The only thing better than providing one mostly useless treatment for influenza: providing two.
Sponsored by Pfizer and overseen by authors with Pfizer COI, this study randomizes patients between oseltamivir (Tamiflu) monotherapy and oseltamivir + azithromycin dual-therapy for influenza. The theory behind the madness is azithromycin modulates anti-inflammatory processes and decreases the susceptibility to secondary bacterial pneumonia. Thus, the primary endpoint of the study was … well, there wasn’t one. “The primary endpoint was defined as variations in the levels of inflammatory markers” – 20-odd co-primary endpoints – while patient-oriented, symptom-oriented endpoints were secondary.
Of the 107 patients enrolled, baseline characteristics were similar – although the dual-therapy arm had significantly more cough. And, as far as could be possibly conceived as relevant, all the outcomes were identical – although the dual-therapy arm had 16.1% incidence of possible drug-related adverse events, compared with 7.8% in the monotherapy arm. As far as the “primary endpoint”, the authors data-dredged ten different inflammatory cytokines and serum markers for changes in levels between day 2 and day 5 – and also could not find any clinically significant positive findings.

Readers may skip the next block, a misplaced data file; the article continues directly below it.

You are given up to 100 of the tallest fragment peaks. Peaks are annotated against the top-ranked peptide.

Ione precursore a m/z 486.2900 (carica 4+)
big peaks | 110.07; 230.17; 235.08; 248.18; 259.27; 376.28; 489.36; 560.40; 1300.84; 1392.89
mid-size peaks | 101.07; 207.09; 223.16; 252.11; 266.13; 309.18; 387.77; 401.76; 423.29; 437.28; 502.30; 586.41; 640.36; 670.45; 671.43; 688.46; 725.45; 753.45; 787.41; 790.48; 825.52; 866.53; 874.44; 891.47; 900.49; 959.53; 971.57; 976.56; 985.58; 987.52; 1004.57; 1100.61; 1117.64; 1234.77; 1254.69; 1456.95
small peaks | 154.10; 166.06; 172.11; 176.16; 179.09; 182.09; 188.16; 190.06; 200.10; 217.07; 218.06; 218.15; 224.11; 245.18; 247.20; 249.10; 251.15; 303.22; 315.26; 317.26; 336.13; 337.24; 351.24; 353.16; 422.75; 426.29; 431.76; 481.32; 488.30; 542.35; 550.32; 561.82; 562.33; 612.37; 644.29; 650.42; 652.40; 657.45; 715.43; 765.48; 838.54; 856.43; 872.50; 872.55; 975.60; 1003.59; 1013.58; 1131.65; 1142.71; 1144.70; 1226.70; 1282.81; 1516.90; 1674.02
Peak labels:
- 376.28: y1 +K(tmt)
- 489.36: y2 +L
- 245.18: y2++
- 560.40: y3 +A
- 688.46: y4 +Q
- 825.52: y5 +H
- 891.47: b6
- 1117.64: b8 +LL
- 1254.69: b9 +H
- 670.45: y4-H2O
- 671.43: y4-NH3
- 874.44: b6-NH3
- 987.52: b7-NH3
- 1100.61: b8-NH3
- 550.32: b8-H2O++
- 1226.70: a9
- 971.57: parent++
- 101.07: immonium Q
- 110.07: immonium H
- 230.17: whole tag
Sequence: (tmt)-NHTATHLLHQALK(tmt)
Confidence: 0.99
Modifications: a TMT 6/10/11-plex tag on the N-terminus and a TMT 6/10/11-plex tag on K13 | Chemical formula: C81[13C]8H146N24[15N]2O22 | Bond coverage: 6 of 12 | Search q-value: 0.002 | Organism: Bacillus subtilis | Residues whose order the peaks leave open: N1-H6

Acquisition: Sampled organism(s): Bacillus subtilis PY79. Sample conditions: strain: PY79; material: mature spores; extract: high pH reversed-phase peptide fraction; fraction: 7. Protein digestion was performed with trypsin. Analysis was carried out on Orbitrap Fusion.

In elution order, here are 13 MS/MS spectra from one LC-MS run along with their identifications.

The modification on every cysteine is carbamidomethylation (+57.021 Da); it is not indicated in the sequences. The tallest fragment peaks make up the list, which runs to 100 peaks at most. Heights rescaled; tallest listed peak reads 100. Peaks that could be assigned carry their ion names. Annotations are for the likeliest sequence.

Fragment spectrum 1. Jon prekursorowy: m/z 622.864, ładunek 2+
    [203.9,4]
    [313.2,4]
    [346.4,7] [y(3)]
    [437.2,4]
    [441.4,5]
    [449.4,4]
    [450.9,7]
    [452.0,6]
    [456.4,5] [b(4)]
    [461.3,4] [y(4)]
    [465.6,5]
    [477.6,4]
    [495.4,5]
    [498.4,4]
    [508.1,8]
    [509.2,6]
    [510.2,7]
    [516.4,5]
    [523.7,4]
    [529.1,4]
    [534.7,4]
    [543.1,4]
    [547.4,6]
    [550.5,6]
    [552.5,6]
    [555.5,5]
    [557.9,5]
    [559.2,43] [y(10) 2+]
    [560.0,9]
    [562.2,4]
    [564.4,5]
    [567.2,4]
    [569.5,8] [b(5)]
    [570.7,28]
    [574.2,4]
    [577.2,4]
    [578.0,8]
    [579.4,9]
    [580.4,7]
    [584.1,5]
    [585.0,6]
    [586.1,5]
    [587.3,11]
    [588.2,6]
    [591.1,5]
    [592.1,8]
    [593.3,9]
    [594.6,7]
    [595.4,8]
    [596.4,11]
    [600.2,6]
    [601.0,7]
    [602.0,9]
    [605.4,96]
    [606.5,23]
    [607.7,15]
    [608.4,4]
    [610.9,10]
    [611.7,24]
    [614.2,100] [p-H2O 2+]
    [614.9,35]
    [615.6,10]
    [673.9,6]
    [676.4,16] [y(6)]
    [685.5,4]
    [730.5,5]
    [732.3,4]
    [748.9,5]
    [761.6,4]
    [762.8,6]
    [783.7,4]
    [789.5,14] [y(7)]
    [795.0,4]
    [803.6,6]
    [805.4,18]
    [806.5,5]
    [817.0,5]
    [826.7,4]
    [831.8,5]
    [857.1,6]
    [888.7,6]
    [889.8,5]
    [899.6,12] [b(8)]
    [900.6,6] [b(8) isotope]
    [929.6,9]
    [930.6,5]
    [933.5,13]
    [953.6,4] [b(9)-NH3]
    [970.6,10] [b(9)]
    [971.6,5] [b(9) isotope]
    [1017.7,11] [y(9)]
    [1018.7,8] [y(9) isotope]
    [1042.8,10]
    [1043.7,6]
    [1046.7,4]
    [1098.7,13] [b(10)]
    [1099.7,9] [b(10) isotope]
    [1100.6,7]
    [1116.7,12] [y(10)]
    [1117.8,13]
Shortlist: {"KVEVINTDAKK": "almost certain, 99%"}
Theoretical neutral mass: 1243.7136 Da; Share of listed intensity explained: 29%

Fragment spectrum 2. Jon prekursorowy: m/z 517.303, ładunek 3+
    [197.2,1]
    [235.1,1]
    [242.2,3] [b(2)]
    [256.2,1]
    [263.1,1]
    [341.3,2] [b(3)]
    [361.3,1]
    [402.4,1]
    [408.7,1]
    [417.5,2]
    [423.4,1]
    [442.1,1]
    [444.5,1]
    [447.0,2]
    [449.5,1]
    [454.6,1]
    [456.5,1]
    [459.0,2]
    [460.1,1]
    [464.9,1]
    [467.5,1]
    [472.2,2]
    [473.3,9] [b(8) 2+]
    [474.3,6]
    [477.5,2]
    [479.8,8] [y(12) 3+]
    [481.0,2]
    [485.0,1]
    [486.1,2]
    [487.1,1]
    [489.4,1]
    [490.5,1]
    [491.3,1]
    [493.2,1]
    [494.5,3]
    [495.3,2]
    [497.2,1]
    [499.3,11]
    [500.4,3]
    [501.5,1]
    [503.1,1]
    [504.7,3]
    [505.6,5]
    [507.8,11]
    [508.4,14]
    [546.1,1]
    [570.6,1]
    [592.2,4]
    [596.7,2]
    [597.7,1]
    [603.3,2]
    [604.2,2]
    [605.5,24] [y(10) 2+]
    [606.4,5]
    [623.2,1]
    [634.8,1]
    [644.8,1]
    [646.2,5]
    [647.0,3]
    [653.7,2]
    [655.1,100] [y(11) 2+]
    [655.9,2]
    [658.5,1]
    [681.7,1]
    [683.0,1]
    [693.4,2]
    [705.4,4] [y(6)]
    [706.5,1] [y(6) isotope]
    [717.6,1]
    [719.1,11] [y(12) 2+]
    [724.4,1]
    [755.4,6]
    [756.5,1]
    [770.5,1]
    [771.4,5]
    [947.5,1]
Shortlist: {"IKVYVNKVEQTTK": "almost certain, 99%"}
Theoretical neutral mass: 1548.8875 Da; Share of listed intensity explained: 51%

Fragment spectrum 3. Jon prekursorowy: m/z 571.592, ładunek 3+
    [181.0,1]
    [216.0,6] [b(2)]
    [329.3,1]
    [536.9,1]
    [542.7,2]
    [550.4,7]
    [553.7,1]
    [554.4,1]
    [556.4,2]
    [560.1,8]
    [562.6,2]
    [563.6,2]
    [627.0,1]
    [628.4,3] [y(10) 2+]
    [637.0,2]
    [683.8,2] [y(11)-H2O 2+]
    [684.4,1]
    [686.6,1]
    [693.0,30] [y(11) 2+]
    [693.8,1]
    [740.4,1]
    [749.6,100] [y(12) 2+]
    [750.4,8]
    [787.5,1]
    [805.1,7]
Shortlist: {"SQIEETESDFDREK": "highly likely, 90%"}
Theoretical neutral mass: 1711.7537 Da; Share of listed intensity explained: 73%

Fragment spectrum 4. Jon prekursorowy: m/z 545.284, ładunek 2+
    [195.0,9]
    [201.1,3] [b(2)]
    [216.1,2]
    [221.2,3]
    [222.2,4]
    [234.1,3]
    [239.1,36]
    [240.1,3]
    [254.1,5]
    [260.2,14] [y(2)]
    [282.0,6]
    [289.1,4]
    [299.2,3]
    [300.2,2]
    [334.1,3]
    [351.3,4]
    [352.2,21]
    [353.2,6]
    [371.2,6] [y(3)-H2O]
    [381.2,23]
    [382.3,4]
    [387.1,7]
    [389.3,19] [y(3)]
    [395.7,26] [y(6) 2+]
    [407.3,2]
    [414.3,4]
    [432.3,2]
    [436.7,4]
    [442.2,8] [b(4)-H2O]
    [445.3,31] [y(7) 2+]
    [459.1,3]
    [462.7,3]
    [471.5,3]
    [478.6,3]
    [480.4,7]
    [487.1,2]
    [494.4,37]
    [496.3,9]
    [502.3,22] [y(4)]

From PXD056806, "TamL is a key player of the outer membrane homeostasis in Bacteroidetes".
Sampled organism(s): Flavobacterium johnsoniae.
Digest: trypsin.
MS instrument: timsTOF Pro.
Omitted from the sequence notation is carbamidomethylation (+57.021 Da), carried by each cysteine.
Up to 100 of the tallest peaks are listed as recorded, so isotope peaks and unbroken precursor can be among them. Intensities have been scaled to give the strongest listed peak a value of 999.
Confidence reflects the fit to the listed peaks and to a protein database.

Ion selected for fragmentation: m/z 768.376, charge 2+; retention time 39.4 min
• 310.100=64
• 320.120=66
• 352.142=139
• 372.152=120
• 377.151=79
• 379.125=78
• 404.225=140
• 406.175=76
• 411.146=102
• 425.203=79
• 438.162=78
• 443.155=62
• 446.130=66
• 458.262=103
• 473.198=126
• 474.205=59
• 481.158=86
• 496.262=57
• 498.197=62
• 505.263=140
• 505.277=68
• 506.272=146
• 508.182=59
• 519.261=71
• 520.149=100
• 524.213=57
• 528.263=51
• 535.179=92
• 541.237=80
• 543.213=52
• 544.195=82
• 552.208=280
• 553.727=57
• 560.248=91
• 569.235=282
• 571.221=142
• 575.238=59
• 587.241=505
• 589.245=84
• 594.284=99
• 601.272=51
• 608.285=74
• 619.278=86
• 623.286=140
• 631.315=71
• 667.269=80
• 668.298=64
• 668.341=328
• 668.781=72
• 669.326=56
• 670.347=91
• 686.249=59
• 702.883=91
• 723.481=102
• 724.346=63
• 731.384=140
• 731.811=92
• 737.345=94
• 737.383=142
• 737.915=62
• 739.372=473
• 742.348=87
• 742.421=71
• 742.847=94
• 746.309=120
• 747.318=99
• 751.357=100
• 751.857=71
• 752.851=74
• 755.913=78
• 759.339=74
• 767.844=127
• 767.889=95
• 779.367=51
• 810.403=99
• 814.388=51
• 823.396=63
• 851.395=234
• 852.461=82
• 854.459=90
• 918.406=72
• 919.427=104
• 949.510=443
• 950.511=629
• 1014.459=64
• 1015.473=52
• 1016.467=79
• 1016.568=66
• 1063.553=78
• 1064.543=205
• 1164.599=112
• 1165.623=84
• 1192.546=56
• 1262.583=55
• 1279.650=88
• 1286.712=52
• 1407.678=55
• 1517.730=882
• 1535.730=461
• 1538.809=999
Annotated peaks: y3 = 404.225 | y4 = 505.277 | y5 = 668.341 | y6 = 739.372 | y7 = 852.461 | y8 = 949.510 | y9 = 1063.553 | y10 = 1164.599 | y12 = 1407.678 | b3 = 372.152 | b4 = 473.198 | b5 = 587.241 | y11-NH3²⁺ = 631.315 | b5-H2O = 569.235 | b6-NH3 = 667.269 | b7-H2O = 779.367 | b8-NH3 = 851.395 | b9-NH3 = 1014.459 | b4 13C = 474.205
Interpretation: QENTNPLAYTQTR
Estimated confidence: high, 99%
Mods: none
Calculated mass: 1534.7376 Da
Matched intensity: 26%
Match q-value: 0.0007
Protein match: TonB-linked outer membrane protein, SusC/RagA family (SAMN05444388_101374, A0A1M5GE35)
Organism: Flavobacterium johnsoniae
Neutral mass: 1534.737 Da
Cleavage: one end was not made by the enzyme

Sadly, the authors were undeterred in their desire to support their initial hypothesis – and thus conclude in their abstract “combination therapy showed an early resolution of some symptoms.” Specifically, on day 2 of therapy, there was a statistically significant difference in improvement in sore throat symptoms that evaporated by day 5 – and, using ANOVA, they found “sensation of heat” was decreased in the azithromycin group. Considering this was an open-label study and the authors performed at least 60 different statistical comparisons, it's simply tragic science they bothered to make any substantial note of these outcomes.
This is simply junk. The pre-study likelihood of finding a difference must be considered low, so even the “trends” they observe in secondary endpoints should not encourage anyone to adopt this treatment strategy. Please, please – don’t use either of these treatments for influenza in the absence of any sort of reliable evidence for benefit. We have enough waste and harm in the world from these medications already.
“Efficacy of Combination Therapy with Oseltamivir Phosphate and Azithromycin for Influenza: A Multicenter, Open-Label, Randomized Study”